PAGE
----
We settled on 62-degrees during the day and 50-degrees overnight. 62-degrees our first year in this home felt cold, but after enduring last year's 55-degree deep-freeze, 62 is nice and toasty. In fact, some days it feels too toasty. I cannot believe I am saying so, but it is true. Even hubby has commented on it. No long underwear, no hot chocolate, no multiple layers, and no scarves or gloves indoors! We are warm. Socks and slippers are still a must, hopefully next Fall we will be adding insulation, but life has returned to normal - for us. Guests still think our house is cold, but we really know what cold is. It is amazing what people are able to adapt to. While 70 may be comfortable for you, I think we would melt. I remember days when the temperature never dipped below 70 in our house. It was not all that long ago! Now I cannot conceive the needle rising over 64.

While I would like to participate in the Weather Channel's challenge, loafing around in normal everyday attire doing the same things that people who do use their heat, somehow does not seem news worthy. Rather unexciting news if nothing else. We are on board for this year's "Freeze Yer Buns" challenge, although it does not feel like much of a challenge anymore. I definitely do not feel like going back to 55-degrees, but maybe we could turn down a degree or two? Who knows, after 4 or 5 years of adapting to lower and lower temperatures we may be saying 55 is too toasty. Nah!

Sunday, January 24, 2010

Beating the Winter Blahs

Superheroes Secrets from The Conscious Shopper

Today, I was thinking back on some of my recent posts, and I noticed a trend starting in November. As soon as the weather began getting colder, many of my posts turned into one big mope fest: I'm sick, so screw the city's public transportation totally sucks...I just want to have a freakin' vacation...and I'm tired of having to try so hard.

I'm not usually so mopey - it's winter, and I suffer bad from the winter blahs. In fact, on days when the sky is grey, I have trouble getting myself out of bed at all. A few winters ago, I joked to my husband that I needed to get involved in a winter sport, reasoning that if I had a reason to enjoy winter, I wouldn't suffer through it so much. I still haven't taken up ice skating, but I have found a few other ways to beat the winter blahs:
  • Focus on indoor hobbies. I will probably never take up a winter sport, because I hate the cold. (It's 68 degrees in my house right now, and I'm wearing long johns and contemplating putting on mittens.) But winter is a great time to try out some new indoor hobbies such as knitting and sewing. The Simple, Green, Frugal Co-Op caught my attention with a tutorial for making soap in a crockpot, and I'm thinking of switching from my usual bread recipe to the no-knead method using this sandwich loaf hack from The Kitchn.
I'm trying to take these tips to heart and be a little less mopey this winter. I've also decided that I need a little more human interaction - in winter we tend to be more isolated from people than in the warmer months when we spend more time outside. So in the words of the band Nada Surf, I've decided, "Oh, f*** it. I'm gonna have a party."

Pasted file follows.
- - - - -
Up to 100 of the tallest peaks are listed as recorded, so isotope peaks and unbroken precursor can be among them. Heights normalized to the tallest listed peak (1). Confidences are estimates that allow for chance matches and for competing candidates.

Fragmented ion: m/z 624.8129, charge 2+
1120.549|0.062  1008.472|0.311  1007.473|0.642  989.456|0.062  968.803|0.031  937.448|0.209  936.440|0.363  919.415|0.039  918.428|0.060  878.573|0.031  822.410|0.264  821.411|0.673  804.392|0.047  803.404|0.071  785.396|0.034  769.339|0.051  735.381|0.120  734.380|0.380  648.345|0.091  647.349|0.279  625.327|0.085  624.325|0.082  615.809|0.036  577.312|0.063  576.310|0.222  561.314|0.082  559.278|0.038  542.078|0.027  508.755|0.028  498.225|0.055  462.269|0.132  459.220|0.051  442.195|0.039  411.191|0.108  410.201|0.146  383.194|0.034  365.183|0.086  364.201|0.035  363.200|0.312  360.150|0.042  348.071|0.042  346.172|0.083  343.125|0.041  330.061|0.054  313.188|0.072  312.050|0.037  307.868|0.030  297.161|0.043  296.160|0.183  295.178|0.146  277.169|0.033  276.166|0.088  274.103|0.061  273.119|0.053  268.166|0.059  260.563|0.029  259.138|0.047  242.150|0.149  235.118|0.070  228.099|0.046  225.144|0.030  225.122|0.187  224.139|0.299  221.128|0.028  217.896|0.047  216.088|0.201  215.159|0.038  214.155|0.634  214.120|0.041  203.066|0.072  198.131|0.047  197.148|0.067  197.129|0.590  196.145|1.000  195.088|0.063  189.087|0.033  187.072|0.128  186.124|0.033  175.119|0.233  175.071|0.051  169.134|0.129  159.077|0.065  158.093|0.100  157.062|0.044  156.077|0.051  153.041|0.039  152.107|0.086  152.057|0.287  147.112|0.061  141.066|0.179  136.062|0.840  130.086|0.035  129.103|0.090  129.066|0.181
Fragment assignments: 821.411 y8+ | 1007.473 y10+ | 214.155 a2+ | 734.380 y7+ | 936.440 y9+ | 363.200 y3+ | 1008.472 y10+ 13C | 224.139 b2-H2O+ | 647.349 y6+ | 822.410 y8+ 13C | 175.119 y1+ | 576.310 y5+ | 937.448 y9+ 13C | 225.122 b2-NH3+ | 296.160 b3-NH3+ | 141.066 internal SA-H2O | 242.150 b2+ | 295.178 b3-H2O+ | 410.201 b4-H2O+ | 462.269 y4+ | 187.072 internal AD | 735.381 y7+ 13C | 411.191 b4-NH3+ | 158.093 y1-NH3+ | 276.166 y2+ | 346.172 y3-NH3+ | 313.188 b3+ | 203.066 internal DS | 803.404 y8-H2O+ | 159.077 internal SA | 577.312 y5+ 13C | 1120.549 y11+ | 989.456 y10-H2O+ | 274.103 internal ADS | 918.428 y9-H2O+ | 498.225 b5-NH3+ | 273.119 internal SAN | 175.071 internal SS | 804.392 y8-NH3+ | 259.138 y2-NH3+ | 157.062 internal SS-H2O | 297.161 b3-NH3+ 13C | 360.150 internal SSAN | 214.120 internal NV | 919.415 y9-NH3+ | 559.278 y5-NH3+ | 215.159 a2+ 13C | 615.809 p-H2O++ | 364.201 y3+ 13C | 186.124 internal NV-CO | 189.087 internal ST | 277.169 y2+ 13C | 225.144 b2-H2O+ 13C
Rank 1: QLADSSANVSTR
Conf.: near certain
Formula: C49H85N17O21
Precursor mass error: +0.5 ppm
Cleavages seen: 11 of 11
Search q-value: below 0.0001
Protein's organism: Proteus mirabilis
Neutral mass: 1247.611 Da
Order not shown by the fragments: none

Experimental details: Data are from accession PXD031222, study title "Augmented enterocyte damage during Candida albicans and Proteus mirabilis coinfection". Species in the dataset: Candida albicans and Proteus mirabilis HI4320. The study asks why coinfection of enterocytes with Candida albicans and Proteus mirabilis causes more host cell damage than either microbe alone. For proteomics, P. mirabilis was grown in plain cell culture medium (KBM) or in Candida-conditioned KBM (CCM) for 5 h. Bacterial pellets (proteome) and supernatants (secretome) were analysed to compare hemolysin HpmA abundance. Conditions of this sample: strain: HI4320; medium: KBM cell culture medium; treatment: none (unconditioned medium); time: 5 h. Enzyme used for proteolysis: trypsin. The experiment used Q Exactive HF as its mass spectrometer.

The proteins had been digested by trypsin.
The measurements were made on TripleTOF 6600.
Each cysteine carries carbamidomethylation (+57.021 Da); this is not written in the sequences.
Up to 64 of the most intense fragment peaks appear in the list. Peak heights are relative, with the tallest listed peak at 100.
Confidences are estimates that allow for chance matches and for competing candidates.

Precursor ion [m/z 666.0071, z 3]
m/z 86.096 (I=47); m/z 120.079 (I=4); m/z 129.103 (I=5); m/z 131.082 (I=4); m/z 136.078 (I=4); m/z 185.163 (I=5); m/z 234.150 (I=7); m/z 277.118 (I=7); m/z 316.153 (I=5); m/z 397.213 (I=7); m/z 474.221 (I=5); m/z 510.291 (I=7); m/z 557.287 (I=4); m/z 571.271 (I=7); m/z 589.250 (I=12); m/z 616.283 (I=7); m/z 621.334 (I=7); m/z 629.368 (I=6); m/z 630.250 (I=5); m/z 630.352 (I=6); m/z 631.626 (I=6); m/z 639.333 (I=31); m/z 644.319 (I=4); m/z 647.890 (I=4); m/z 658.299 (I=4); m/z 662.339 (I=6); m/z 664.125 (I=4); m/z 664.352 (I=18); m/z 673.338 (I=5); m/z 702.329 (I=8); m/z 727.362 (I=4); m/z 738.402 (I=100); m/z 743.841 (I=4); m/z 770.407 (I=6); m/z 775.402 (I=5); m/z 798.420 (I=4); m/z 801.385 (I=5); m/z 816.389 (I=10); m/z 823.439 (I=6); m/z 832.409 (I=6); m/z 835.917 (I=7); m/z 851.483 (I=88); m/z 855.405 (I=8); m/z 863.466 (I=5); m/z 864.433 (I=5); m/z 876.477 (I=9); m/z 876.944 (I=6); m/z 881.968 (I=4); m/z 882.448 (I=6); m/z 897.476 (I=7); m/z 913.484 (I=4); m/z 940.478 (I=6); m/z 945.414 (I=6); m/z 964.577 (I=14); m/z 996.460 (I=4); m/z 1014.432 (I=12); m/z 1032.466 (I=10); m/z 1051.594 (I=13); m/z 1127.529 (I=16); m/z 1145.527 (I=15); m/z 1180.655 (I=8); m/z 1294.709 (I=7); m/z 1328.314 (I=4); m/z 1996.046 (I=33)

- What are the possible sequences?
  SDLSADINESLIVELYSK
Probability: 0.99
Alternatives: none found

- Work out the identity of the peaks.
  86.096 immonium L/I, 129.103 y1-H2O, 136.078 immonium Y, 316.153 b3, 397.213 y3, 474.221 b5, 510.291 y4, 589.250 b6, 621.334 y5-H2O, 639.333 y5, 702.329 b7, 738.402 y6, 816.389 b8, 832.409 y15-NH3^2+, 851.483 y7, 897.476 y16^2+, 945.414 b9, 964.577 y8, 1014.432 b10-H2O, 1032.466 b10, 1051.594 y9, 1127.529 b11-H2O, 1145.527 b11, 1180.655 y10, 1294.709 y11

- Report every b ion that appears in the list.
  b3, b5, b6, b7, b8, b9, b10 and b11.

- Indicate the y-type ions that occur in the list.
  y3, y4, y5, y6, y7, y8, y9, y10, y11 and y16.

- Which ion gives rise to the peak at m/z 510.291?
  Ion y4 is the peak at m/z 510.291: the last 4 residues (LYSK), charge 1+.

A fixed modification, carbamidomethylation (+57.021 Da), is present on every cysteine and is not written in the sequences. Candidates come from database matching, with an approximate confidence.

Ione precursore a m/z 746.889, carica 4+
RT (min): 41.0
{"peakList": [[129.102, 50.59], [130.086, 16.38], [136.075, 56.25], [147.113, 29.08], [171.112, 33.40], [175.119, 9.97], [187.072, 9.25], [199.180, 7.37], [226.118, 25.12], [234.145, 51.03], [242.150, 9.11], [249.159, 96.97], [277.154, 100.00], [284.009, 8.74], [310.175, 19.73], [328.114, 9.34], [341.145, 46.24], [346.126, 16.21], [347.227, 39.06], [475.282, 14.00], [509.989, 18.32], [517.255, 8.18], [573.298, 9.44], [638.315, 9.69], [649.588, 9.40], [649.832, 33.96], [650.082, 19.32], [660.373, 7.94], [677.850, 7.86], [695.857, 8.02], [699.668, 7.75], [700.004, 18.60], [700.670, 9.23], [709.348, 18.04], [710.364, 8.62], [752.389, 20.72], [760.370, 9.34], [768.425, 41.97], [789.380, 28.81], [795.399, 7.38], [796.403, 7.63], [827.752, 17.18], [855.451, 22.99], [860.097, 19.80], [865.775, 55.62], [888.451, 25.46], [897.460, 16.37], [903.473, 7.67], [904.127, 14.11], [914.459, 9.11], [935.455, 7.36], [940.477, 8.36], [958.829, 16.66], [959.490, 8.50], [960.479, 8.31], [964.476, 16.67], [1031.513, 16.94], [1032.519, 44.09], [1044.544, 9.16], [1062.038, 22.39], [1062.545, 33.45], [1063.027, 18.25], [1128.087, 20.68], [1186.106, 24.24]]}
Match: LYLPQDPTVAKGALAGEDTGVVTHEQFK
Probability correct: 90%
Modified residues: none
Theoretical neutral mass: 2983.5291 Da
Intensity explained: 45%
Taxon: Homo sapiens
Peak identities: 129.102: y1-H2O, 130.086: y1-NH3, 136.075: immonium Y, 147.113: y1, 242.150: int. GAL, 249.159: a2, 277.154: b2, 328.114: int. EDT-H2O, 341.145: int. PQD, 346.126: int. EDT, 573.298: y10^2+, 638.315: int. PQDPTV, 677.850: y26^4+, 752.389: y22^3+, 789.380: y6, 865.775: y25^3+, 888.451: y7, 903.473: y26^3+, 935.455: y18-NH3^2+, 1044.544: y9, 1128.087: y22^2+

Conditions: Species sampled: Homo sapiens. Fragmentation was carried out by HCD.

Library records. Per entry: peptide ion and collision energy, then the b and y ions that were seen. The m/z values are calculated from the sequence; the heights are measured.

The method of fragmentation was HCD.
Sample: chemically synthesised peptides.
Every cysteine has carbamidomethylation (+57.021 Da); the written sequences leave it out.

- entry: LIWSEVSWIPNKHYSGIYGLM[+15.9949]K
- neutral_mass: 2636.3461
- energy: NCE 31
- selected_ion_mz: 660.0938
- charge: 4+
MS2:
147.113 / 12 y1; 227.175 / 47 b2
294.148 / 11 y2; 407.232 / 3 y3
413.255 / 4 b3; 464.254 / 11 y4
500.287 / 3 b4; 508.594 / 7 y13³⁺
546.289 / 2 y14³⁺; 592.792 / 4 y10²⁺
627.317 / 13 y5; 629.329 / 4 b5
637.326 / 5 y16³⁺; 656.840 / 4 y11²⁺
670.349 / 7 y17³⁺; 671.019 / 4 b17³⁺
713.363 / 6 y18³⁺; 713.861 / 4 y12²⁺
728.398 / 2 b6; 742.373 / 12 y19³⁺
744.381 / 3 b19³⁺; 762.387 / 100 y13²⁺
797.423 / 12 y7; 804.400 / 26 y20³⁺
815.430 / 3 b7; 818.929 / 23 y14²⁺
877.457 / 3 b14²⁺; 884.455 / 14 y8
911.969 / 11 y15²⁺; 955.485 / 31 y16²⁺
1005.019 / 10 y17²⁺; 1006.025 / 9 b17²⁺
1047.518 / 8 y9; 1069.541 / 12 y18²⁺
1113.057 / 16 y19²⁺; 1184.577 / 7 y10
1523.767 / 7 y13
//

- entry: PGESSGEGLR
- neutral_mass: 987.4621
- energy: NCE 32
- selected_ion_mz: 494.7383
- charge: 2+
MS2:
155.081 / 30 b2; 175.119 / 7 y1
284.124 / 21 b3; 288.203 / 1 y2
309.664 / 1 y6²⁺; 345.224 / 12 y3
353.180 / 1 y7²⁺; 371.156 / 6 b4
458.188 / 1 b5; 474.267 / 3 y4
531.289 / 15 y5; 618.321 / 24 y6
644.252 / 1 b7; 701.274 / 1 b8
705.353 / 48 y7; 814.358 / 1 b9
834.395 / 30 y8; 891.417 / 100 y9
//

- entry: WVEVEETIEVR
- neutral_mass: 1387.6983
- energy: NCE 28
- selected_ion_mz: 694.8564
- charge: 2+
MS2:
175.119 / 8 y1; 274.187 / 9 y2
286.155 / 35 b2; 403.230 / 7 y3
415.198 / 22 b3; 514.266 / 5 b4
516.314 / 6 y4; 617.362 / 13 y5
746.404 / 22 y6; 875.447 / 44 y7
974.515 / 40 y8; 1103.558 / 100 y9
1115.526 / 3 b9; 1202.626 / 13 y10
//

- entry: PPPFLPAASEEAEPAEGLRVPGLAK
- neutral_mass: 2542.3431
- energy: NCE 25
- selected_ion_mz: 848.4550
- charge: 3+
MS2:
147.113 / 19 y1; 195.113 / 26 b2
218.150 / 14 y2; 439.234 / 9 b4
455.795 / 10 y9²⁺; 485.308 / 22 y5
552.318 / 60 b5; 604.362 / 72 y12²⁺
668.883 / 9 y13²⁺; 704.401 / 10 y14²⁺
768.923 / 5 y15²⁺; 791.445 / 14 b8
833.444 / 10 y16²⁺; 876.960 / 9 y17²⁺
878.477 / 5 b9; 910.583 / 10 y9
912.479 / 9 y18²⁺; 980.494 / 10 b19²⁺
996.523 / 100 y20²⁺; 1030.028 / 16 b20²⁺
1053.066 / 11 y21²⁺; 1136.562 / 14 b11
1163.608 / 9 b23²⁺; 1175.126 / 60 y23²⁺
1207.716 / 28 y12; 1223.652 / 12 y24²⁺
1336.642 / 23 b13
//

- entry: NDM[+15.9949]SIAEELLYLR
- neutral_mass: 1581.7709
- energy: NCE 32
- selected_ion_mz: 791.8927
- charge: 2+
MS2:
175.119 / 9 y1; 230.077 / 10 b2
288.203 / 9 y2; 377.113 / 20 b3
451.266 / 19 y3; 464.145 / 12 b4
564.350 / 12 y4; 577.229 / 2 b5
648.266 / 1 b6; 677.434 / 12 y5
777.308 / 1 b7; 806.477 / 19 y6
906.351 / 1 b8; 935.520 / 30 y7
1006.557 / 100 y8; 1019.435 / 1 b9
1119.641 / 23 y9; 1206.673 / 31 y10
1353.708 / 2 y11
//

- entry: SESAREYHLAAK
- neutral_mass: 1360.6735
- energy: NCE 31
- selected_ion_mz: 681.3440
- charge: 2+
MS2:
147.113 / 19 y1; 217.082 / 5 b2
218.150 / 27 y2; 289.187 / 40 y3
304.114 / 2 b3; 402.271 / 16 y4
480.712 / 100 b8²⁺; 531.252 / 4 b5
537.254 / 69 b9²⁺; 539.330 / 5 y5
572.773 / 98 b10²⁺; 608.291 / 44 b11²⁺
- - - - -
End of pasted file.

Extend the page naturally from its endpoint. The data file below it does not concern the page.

How are you beating the winter blahs?

Saturday, January 23, 2010

When “things” (or lack thereof) aren’t the answer: How do you parent?

Going Green Mama is thankful today that she doesn't have triplets like her friend...

I know I’m not the first parent to go to work in tears over frustrations with a child. This was my week.

After day in and day out of bedtime battles – that have now turned into morningtime battles – I have truthfully had it. Two hours each night of trying to get kids to bed has now morphed to two hours at night plus up to an hour each morning of trying to keep my oldest resting. Through in those middle hours filled with attitudes, tantrums and general “not listening moments,” and I’m a mommy on the edge.

The challenge is how to cope with it. And I’m not just talking about a bath (which is pretty unenjoyable when you have screaming kids) or a glass of wine.

Most parents I know take away the Wii or computer time when things get rough. Well, as my child gets neither, it’s more challenging finding that punishment that works.

I can take away TV, but my 4-year-old is in a phase when she’d rather do something else. (And that doesn’t bother me.)

I could be like a woman I know, who removed all of her daughter’s monkey collection, making her earn back each and every one. But taking away certain toys, even treasured ones, hasn’t been successful. In fact, we have an easel I’m about to sell to the used kids shop because it’s been in the garage as “punishment” (and since has been forgotten) for so long!

And time-outs are a struggle at best, particularly when you’re also chasing around a toddler.

So since I haven’t been feeling so hot as a parent, I’ll let you all critique. How do you parent when “things” – or lack thereof – aren’t the answer?

Thursday, January 21, 2010

A whole new food challenge...

Musings from the Greenhabilitator...

2010 is already shaping up to be the Year of Food for the Greenhab family. I blogged here a few weeks ago about how we're finally buckling down and focusing on what we eat this year. Then last week I checked in to mention the Meatless Monday and Eat From Your Pantry challenges I'd joined.